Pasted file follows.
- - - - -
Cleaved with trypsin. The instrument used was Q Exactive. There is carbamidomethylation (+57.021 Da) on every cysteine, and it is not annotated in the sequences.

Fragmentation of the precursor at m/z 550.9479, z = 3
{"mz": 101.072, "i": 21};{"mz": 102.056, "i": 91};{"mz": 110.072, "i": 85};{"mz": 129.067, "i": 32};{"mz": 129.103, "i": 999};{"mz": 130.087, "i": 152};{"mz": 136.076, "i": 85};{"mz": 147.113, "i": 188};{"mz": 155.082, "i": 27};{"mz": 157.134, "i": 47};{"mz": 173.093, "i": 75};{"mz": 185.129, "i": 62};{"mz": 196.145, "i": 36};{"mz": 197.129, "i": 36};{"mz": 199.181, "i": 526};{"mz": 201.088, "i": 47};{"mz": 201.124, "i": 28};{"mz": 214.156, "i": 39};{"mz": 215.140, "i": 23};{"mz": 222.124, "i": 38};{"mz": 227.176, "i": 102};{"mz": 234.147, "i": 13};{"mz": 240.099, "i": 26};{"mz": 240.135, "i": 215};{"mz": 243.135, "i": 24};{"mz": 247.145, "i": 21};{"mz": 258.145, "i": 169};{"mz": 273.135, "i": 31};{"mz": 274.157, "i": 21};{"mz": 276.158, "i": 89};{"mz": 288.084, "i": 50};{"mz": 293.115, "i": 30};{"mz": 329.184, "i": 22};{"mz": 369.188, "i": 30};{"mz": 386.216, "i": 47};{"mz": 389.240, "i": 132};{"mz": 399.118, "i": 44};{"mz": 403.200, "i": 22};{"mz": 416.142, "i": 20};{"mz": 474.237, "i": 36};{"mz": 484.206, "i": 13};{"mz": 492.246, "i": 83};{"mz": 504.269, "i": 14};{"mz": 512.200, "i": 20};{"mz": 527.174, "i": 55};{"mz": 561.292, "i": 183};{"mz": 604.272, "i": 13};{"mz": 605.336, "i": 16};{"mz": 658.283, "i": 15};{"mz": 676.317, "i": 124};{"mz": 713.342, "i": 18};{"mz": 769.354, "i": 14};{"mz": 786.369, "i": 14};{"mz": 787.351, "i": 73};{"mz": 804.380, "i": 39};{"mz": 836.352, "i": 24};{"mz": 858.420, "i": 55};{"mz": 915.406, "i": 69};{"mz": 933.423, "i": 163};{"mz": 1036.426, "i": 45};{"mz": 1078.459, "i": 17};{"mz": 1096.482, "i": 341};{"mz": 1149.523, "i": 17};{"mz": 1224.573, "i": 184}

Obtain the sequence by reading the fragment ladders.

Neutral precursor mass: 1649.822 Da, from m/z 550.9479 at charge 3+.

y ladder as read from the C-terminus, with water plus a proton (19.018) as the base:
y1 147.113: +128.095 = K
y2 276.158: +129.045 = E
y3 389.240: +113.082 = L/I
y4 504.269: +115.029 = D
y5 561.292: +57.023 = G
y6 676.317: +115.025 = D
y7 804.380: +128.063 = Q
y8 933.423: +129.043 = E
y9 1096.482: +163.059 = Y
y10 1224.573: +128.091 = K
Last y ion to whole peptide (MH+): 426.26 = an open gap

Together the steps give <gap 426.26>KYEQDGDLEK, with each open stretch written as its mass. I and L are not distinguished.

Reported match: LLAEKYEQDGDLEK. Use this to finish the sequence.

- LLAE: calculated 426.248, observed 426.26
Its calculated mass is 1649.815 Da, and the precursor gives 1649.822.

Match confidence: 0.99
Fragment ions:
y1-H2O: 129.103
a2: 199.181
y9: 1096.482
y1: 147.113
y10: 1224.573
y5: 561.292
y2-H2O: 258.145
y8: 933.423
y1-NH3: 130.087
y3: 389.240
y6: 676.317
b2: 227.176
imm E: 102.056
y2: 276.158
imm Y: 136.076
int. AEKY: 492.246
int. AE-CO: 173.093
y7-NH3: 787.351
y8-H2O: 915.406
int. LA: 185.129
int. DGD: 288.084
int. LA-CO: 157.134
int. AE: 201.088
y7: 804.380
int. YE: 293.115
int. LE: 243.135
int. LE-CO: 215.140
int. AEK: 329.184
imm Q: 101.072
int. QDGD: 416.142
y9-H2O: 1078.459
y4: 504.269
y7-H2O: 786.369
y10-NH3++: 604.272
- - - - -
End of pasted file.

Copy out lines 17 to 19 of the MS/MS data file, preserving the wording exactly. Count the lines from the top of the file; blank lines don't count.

Last y ion to whole peptide (MH+): 426.26 = an open gap

Together the steps give <gap 426.26>KYEQDGDLEK, with each open stretch written as its mass. I and L are not distinguished.

Reported match: LLAEKYEQDGDLEK. Use this to finish the sequence.